You can determine which pages best match the intent behind a keyword by looking at the top results in the list SERP and identifying the so-called 3 Cs of search intent: content type, content format and content angle.
The type of content (e.g. landing page, blog post / article, video, etc) that is at the top tells you exactly what to create.
When you've found your keyword in the ask Report, then the best results are almost always blog posts, articles or videos that provide information to searchers in learning mode:
However, if you've used that Phrase match According to reports, you may find keywords that have no information intent. This means that you will not get ranked on a blog post. For example the SERP suggests that people searching for "table lamps" are in buy mode because the top results are pages in the ecommerce category.
The most frequently used format (e.g. instructions, lists, opinion pieces) in the top positions guides your decision about the structure of your content. For example, most of the results for "best desk lamp" are lists so you need to publish them.
Look for recurring topics on the top pages and write down their unique perspective or opinion. For example, a common aspect of film development is that you can do it at home.
For this guide, the search intent behind "SEO Writing "was pretty clear:
Content type → Blog post / article
Content format → Instructions / instructions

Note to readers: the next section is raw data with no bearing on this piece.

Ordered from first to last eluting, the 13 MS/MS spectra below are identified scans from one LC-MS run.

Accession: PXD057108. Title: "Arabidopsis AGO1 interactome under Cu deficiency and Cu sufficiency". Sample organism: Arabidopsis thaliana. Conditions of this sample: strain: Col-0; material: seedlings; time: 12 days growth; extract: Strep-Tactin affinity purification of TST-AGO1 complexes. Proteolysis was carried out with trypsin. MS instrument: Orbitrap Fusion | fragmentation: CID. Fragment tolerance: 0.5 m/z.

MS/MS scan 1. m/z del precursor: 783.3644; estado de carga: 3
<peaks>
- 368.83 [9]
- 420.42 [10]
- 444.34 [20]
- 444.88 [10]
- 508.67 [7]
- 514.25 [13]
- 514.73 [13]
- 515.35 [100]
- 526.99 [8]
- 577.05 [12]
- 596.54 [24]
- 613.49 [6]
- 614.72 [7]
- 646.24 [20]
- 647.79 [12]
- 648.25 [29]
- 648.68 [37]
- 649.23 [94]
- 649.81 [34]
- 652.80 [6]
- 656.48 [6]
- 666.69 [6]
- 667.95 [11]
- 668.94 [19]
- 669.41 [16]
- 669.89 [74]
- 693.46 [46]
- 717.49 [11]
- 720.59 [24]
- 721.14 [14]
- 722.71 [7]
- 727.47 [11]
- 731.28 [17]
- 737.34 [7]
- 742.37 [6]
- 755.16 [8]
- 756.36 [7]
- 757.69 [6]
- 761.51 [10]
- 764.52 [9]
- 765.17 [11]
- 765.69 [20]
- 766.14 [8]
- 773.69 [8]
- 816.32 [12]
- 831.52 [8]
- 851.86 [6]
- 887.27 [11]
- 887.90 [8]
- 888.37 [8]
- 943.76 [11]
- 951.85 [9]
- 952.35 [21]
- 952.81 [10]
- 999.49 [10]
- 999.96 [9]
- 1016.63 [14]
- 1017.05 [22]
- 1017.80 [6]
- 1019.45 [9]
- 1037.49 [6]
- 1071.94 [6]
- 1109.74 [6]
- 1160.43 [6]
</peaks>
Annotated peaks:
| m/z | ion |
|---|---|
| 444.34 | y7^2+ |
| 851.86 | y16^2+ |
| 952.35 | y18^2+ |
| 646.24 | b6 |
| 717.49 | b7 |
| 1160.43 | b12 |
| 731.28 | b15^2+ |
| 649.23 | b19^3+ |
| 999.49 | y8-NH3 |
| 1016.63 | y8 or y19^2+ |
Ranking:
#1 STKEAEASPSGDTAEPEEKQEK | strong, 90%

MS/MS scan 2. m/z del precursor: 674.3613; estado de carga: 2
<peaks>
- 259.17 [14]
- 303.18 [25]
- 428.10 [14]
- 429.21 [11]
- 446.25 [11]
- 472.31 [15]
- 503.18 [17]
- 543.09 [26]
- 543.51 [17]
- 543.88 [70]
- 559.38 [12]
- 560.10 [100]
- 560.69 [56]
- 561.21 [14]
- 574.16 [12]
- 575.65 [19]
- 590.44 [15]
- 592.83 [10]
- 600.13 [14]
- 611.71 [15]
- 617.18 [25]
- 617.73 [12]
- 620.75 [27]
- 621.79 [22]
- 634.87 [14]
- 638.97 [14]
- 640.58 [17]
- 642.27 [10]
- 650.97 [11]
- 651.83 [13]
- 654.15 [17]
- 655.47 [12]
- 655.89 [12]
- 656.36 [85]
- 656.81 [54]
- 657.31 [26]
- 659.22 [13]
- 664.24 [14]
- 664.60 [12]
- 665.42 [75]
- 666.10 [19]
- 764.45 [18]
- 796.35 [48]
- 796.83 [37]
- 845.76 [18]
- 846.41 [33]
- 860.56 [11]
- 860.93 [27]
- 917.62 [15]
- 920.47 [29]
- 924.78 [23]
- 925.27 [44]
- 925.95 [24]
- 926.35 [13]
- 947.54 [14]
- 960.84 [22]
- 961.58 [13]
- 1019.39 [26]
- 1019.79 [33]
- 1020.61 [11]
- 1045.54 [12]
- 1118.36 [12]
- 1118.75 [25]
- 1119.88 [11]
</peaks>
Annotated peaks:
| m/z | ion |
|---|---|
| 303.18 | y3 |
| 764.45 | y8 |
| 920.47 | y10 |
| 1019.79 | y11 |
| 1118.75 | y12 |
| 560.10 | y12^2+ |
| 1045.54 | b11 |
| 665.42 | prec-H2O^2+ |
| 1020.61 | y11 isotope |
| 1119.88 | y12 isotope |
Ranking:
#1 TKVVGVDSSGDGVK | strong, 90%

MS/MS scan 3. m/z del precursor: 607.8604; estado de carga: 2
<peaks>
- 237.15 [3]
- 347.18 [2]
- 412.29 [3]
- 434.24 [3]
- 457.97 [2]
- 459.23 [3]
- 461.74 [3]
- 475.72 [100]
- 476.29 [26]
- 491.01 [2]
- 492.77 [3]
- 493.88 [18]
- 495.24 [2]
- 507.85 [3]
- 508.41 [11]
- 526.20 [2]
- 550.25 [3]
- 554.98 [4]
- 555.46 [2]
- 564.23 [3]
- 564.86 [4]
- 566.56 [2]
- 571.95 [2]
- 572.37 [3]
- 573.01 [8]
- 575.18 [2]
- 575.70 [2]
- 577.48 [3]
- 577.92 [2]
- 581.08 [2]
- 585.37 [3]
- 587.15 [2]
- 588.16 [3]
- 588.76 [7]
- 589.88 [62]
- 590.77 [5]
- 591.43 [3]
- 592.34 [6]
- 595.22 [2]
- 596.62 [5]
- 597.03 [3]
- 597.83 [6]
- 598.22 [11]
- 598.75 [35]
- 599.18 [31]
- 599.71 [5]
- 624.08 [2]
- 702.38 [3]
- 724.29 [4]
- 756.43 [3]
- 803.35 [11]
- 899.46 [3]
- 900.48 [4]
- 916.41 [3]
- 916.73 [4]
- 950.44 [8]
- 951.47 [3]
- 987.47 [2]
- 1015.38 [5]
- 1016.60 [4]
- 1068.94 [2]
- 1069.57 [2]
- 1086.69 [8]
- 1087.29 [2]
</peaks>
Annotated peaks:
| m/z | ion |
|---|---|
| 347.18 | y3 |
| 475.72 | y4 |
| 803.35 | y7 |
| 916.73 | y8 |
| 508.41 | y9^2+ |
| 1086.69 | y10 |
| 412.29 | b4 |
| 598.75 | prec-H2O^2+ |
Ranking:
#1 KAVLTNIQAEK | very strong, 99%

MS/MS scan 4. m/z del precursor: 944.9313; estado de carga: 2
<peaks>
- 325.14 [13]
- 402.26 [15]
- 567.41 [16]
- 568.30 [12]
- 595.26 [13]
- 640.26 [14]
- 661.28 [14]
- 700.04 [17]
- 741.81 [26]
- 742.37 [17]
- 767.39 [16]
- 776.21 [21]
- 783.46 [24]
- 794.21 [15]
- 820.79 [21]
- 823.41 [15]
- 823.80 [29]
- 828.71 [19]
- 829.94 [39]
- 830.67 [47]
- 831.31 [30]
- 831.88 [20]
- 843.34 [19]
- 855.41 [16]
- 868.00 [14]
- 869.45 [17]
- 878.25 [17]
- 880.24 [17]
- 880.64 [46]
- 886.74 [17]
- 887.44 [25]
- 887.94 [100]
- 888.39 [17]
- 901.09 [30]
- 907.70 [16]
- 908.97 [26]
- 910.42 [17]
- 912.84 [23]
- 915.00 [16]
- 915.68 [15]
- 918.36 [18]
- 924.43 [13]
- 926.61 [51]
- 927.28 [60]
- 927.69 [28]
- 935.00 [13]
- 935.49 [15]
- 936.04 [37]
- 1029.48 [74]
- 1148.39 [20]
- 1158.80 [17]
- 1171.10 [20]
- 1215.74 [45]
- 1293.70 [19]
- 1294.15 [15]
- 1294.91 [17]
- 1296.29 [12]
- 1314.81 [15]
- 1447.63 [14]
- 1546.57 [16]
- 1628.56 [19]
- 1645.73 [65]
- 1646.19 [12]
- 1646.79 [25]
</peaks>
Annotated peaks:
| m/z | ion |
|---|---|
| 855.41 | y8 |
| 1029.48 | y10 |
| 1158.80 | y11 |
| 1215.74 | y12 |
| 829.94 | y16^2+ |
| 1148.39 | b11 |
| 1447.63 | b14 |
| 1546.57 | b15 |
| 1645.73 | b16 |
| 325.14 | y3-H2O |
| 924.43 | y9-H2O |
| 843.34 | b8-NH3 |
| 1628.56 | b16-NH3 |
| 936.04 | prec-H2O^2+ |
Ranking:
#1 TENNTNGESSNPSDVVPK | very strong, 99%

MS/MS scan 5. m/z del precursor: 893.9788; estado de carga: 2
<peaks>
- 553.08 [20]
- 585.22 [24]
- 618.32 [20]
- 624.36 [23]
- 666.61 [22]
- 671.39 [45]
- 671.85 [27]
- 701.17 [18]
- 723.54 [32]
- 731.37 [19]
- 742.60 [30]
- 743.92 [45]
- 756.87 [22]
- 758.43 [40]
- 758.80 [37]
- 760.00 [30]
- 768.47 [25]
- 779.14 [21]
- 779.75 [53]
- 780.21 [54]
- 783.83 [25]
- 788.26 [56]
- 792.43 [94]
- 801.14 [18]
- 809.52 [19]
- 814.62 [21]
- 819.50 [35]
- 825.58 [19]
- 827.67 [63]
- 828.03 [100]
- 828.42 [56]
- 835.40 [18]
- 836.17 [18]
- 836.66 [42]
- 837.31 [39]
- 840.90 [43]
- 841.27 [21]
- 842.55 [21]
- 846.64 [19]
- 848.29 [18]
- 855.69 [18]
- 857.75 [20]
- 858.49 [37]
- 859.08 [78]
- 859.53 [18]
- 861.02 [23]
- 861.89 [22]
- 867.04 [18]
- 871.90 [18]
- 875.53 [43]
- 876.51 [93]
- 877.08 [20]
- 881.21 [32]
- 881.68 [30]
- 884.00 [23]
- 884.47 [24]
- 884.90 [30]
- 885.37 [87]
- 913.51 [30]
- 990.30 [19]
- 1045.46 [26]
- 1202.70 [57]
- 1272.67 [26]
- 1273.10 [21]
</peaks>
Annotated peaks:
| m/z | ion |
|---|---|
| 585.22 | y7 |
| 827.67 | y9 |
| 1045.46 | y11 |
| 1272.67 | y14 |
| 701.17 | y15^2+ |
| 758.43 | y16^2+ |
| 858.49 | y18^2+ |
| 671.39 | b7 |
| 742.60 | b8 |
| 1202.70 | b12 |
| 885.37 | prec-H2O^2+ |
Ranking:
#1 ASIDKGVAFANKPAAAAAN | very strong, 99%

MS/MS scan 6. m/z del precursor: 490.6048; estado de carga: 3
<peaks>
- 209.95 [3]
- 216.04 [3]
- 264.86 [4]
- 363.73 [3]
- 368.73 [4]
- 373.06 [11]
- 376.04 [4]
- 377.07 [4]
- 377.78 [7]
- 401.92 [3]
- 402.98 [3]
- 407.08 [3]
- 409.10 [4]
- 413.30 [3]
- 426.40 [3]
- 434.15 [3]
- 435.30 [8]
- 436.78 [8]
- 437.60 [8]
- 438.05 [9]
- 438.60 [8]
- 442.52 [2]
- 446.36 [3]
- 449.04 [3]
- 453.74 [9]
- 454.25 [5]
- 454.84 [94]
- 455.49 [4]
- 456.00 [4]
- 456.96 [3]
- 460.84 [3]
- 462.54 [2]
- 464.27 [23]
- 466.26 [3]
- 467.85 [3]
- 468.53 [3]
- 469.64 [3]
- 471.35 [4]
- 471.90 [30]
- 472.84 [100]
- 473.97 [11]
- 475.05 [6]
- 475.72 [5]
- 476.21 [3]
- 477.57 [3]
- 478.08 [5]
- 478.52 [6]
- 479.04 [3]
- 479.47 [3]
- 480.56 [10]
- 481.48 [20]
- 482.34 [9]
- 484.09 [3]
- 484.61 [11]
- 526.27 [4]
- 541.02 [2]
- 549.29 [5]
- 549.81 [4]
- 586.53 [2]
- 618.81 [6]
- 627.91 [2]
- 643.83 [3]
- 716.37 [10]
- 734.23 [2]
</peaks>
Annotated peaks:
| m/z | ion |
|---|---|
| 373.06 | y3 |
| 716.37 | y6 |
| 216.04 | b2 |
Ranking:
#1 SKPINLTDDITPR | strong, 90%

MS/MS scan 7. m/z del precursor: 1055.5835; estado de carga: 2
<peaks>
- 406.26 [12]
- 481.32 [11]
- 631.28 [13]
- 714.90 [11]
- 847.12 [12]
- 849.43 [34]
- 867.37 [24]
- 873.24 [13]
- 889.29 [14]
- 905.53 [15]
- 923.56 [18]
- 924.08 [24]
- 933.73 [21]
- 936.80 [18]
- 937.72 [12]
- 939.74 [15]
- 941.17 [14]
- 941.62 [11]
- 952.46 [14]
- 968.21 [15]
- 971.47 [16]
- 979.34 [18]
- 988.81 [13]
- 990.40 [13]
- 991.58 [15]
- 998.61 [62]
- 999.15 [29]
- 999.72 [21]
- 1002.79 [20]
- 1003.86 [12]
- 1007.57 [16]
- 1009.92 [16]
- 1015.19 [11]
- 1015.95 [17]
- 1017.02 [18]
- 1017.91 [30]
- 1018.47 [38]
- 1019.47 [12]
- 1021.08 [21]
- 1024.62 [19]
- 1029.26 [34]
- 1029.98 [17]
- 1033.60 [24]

Content angle → complete instructions; Techniques for beginners and / or writers who are new SEO
In order to match the search intent and get a better chance of ranking, I decided to make this comprehensive SEO Resource for writers rather than compiling a recap of quotes or a list of the best writing tips, for example.
Search intent is a generally overlooked ranking factor that you can use to re-optimize existing content.
For example our “What is SEO? "The piece started with a recap of more than 40 SEOs who answered the question and gave their own definition. When we looked back at search intent after a few months, we found that nobody really wanted more than 40 definitions: you mostly wanted to learn, and this gap between their intent and our content likely held the piece back.
So we rewritten the page to better suit search intent, and the traffic increased quite a bit overnight.
3. Determine the subtopics that you need to cover
At this point, you have a strong primary keyword and you know the type, format, and angle of the content you want to write.
Keep your researcher hat up to date a little longer: You will now see the top ranking pages (your "competitors" for this keyword) and the SERP to determine the subtopics you need to cover.
Use a document, text editor, or spreadsheet to write down all of the following information.
Method 1: analyze your competitors' content and headlines
Having a list of headings can help you understand a competitor's content at a glance and get an idea of what subtopics you might need to cover in your article. It will also give you some ideas on how to make yours better, more useful, and more original.
Visit the high ranking pages and see their outlines (i.e. headings). You can use Ahrefs for free SEO Toolbar for quick visualization of headings on every page. Click the checklist icon to open the report on the data page, scroll down until you see a list of headings, and make a note of any common topics.
For this guide, most high-level articles included a “What is SEO Write? ”Subheading that told me to include the definition as that seems to be what seekers are looking for.
Method 2: check PAA Boxing
Go back to Google and search for your primary keyword. People also ask (PAA) can give you an idea of what people might think when they search:
You don't have to answer every single question you see, but you may get a better feel for what people are expecting on your end. In the example above, it looks like people are looking for new content (“2020”).
Method 3: find out what your competitors are ranking for